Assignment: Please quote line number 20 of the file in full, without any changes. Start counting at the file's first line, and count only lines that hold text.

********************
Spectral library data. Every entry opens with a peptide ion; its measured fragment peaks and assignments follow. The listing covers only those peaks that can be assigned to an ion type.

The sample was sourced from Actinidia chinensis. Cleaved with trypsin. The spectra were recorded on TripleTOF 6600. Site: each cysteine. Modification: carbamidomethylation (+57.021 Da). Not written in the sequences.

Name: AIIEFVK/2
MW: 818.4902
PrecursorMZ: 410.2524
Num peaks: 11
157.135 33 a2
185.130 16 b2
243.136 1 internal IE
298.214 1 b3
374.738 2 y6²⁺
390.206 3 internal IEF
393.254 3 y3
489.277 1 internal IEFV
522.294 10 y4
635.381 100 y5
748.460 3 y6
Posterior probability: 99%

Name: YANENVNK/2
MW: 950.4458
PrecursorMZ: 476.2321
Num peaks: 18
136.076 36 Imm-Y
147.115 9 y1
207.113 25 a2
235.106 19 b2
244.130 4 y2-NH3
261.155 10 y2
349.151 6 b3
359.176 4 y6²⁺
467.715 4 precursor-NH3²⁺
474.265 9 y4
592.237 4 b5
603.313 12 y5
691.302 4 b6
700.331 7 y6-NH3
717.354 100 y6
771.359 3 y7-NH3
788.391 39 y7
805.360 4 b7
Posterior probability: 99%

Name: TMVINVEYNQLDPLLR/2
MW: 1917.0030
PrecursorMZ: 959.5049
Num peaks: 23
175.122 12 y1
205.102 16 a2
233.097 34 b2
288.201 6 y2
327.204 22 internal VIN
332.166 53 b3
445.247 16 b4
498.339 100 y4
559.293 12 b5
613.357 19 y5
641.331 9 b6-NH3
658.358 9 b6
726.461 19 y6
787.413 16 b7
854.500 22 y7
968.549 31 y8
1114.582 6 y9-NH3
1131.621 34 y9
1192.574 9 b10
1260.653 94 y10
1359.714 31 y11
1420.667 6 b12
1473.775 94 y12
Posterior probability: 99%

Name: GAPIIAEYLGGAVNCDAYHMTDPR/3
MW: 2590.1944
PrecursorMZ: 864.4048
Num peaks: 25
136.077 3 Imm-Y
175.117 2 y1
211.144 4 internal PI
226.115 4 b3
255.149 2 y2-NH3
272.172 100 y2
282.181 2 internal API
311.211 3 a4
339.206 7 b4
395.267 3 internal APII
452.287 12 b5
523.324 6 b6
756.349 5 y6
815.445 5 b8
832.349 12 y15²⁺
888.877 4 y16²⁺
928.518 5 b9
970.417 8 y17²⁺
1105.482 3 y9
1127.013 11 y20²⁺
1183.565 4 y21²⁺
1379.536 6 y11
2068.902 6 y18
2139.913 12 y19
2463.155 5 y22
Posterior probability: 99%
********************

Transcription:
MW: 950.4458